• Difficulty performing complex tasks
  • Having to reread what was just read

Up to 20% of adults over the age of 65 have MCI, according to the Alzheimer’s Association.

Individuals with MCI are still able to go about their daily lives, but loved ones may notice problems with memory, thinking skills, and judgment.

Researchers and doctors may make a distinction between the 2 types of MCI:

  1. Amnestic MCI: This primarily affects memory, such as forgetting appointments, conversations, or recent events that he/she could previously recall with no trouble.
  2. Nonamnestic MCI: This primarily affects thinking skills other than memory, including good judgment, estimating time, and following simple steps or directions.

MCI may lead to Alzheimer’s or another form of dementia, such as vascular dementia or dementia with Lewy bodies. Or it could remain a mild decline, never progressing. Some individuals with MCI have even seen a return to normal cognitive function, although this is less common.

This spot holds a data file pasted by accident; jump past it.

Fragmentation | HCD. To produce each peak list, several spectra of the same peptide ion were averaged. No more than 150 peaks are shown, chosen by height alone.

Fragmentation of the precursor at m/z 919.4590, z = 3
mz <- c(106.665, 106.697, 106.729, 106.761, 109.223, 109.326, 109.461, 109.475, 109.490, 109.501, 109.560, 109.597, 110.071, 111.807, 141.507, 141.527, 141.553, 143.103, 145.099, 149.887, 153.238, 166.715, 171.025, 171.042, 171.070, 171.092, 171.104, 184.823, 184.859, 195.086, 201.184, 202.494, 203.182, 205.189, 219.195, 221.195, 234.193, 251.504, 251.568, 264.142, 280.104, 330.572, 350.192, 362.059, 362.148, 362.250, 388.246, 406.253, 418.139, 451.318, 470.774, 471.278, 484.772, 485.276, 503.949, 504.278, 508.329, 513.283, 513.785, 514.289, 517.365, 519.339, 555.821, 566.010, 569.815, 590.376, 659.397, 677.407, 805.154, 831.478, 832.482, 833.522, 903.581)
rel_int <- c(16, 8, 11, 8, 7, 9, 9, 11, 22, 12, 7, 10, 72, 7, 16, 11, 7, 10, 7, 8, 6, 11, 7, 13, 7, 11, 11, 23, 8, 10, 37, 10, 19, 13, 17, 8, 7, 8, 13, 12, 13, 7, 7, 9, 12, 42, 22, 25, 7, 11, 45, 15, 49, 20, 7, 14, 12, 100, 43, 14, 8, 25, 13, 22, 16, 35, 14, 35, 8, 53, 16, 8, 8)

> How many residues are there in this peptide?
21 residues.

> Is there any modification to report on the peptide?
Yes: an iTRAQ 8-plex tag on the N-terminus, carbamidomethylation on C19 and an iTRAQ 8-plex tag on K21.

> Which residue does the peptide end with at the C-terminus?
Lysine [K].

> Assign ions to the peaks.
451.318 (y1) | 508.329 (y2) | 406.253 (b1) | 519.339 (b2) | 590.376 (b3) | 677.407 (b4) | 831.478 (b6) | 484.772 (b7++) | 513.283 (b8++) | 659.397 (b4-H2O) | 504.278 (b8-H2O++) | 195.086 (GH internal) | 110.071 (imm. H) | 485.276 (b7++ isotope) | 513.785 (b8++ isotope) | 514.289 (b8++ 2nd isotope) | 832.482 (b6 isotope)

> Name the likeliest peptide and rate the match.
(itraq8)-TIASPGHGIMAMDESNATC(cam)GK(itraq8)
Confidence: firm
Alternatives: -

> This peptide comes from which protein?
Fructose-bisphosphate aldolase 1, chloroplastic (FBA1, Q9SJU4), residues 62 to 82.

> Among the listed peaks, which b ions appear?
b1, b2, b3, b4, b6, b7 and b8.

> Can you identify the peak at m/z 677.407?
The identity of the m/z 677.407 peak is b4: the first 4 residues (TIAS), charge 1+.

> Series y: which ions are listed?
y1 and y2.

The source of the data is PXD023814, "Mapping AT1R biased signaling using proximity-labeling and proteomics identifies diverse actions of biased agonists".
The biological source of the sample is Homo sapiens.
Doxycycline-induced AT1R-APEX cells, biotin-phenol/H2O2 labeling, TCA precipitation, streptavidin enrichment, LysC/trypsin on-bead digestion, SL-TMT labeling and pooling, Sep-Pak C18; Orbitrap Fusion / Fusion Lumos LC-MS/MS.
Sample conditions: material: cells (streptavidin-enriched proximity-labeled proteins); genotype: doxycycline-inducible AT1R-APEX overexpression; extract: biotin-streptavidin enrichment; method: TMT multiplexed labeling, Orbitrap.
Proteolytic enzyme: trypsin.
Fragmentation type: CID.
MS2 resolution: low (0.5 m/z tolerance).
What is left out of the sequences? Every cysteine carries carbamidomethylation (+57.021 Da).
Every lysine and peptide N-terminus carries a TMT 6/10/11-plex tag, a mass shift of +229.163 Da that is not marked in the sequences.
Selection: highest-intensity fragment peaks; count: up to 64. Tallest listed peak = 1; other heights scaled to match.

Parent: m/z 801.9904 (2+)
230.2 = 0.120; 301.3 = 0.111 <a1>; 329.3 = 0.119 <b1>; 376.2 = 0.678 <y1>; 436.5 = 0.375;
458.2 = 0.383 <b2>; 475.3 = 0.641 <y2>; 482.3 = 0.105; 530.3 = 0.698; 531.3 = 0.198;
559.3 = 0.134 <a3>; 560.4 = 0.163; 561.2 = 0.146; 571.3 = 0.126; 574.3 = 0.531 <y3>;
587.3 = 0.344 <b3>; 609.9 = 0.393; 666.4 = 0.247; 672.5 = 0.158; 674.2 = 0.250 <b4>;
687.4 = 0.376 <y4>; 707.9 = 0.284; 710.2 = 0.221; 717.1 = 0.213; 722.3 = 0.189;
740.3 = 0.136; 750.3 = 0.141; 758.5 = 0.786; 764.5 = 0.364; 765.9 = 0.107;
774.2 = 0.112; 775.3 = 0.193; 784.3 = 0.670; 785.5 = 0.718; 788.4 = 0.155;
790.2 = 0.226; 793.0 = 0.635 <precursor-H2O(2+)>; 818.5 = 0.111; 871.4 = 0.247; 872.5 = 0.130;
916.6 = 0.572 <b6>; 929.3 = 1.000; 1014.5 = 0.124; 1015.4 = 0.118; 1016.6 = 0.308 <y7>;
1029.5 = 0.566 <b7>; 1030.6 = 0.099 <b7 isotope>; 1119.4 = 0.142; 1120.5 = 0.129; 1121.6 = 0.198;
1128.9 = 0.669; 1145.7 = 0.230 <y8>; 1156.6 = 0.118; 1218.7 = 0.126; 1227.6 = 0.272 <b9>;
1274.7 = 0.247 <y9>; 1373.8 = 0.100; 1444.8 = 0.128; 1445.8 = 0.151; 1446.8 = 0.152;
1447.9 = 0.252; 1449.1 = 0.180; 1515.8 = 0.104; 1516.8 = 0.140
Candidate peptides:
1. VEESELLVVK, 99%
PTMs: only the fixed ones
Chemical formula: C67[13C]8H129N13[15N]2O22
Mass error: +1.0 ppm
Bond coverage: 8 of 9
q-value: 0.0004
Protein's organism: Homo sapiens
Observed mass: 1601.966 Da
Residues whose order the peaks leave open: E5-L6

If you or a loved one experiences MCI, seek medical advice right away. An early diagnosis is paramount in managing Alzheimer’s.

4. Moderate Decline

During moderate decline (moderate dementia), cognitive and memory function have worsened to the point that everyday tasks become challenging. The patient may begin to forget names and faces of acquaintances and those they have recently met.

Caregivers may need to assist the individual with some activities of daily living, such as personal care, oral hygiene, directions to places, and getting dressed.

Most people in this stage still recognize the majority of their close friends and family.

The moderate cognitive decline stage of Alzheimer’s disease is usually the longest stage. It normally lasts around 2 years, but can last as long as 10 years.